At the heart of the new Sony a9 is a full-frame 24.2-megapixel sensor that, unlike traditional sensors, is stacked into multiple separate layers. By separating the sensor into one layer for the pixel area, one layer for processing and one layer dedicated to memory, the camera can handle data at much faster speeds, making it possible to handle the high-resolution files quickly. The stacked sensor is not a first for Sony but it is a first in the large full-frame size. The stacked sensor also still uses a backlit design for better low-light performance, which is paired with an ISO range of 100 to 51,200 that is expandable to 50 to 204,800.
That tech introduces a 20 fps burst speed that, to our knowledge, has not yet been possible on a full-frame camera and blazes past the Sony’s earlier cameras by 20 times. While larger files tend to mean shorter burst speed buffers, the a9 can continue shooting at 20 fps for up to 362 JPEGs or even 241 RAW images, all while still using continuous autofocus. RAW files can also be recorded in the 14-bit uncompressed format. The burst speed is also paired with a shutter speed that tops out at 1/32,000.
The speed of the sensor is matched with an enhanced autofocus system that Sony says is capable of making 60 autofocus tracking calculations per second using 693 phase detection focus points, thanks to a new Bionz X processor and a front-end chipset. That brings a 25 percent autofocus speed improvement over the A7R II, Sony says.
Sony says a DSLR’s need for physical mechanisms limit the capabilities, so it started asked, ‘What if mechanisms can be replaced digitally?’
“This camera breaks through all barriers and limitations of today’s professional digital cameras, with an overall feature set that simply cannot be matched considering the restrictions of mechanical SLR cameras,” said Neal Manowitz, the vice president of digital imaging at Sony Electronics. “But what excites us most about the a9 — more than its extensive product specs — is that it allows professionals to see, follow and capture the action in ways that were never before possible, unlocking an endless amount of new creative potential.”
In video mode, the Sony a9 can record 4K (3,840 x 2,160), but over-samples and collects 6,000 pixels worth of information, which creates enhanced color and depth, the company says. HD videos can be shot as quick as 120 fps with bitrates up to 100 Mbps. A five-axis stabilization system is also built into the body, rated at up to five stops.
While earlier models black out the electronic viewfinder as the image is recorded, the a9 continues to show the scene through the viewfinder, with no blackouts while shooting those 20 frames per second. The entire viewfinder has been updated with a 3,686k dot resolution, making it Sony’s highest-resolution electronic viewfinder yet. The viewfinder also uses a .78x magnification, along with a Zeiss T coating to reduce reflections.
The new viewfinder is paired with a touchscreen at the back. The design of the mirrorless also includes two separate drive mode and focus mode dials, along with custom settings for several physical controls. The joystick was also designed to make selecting autofocus points quick within the zone-flexible spot and expanded-flexible spot focus modes. With the ability to take large files quickly, Sony added two memory card slots to keep up with the camera. The battery is also more than double Sony’s A7 cameras, rated at a 2.2 times increase over the older models, Sony says.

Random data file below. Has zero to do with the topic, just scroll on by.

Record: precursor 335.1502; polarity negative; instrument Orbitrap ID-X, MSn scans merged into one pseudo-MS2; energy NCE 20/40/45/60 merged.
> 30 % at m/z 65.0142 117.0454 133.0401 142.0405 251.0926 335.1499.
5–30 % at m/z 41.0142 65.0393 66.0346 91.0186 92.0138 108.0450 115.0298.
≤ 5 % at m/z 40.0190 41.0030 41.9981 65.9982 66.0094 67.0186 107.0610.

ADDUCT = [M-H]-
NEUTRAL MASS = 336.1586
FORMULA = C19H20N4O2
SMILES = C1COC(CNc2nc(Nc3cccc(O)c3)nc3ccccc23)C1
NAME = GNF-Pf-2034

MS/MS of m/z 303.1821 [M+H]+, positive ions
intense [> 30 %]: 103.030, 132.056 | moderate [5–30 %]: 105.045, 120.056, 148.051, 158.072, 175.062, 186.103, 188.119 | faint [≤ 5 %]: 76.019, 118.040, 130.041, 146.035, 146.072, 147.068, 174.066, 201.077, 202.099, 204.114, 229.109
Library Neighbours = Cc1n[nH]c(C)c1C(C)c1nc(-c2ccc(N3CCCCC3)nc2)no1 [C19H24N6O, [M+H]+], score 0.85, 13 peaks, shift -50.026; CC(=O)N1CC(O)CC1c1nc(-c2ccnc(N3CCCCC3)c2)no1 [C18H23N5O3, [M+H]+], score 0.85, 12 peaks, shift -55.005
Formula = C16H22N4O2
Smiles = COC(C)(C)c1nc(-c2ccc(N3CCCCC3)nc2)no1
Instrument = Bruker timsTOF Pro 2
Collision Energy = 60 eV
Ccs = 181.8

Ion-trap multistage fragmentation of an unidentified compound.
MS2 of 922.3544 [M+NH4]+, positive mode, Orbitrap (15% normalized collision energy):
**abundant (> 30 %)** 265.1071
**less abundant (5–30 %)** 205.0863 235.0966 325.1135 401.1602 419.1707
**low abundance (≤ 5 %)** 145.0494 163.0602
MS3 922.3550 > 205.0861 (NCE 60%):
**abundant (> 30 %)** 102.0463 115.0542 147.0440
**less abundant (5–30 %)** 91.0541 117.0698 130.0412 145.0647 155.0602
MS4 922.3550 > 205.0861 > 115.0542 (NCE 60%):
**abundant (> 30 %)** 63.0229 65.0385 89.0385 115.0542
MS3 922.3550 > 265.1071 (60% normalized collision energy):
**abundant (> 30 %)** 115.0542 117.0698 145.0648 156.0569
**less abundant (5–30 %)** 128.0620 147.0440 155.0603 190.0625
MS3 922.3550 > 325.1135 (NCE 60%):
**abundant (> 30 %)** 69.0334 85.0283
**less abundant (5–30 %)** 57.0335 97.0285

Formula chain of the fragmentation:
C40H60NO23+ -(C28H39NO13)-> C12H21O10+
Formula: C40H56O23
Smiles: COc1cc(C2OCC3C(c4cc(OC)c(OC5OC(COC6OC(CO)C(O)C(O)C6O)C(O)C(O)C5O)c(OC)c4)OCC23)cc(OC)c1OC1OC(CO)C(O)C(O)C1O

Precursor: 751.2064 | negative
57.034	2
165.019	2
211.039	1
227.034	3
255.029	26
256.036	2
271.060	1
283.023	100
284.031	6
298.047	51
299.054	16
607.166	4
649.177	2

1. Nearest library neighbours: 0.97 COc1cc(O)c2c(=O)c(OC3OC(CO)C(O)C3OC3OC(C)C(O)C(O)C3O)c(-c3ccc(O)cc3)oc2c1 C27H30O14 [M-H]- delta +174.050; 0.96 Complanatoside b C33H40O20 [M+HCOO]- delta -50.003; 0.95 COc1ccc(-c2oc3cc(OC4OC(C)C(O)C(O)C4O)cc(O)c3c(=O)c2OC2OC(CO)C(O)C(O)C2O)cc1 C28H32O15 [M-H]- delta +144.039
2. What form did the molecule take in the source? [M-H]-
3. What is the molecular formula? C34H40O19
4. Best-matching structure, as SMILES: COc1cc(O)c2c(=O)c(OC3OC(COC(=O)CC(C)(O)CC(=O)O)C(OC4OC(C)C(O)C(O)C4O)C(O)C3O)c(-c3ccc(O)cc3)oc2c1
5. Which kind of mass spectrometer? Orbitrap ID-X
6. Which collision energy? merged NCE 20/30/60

The dual card slots and longer battery life are a response to feedback from users of the A7 series, Sony says. “I’ve been shooting Sony for a long time. I honestly never thought [Sony engineers] were paying attention. This is a wish list come true,” photographer Cristina Mittermeier said during the a9’s press event.
The a9 includes both Wi-Fi and an FTP port for fast transfer of files, a feature designed for studio photographers as well as photojournalists covering sporting events or high-profile news stories.
The announcement of the a9 also comes with a new 100-400mm f4.5-5.6 GM OSS lens designed to maximize the potential of the Sony’s newest mirrorless camera. A battery grip, external multi-battery adaptor kit, and a grip extension will also be released, as well as new replacement batteries chargers, eyepiece cups, and a screen protector.
With the release of firmware update 1.10, Sony enhanced image quality even further and fixed a few minor bugs. Along with improving overall image quality and stability, Sony says the new firmware supports eye autofocus with the LA-EA3 lens adapter and corrects a bug that caused some RAW files to disappear when the SD card was connected to specific smartphone models.
Moving on to firmware 2.0 as the a9 sits a few months shy of its first birthday, the latest update brings enhanced performance using the continuous autofocus mode for both moving subjects and while using a zoom lens. The update also brings a few new options, including the option to transfer all protected files simultaneously and adding the camera’s serial number to the photographs. Sony says the update also improves overall stability, as well as creating more accurate warnings for overheating.
The Sony a9 may be a beast, but it costs a pretty $4,500 for the body only.
Update: Added news about Sony’s updated a9 firmware.
- The best digital cameras for 2019
- Cheap shots: These are the best cameras under $1,000
- Canon vs. Sony: Which camera brand belongs in your bag?
- Go full-frame for $1,900 off. This Nikon D750 kit is a steal on Black Friday
- The best mirrorless cameras for 2019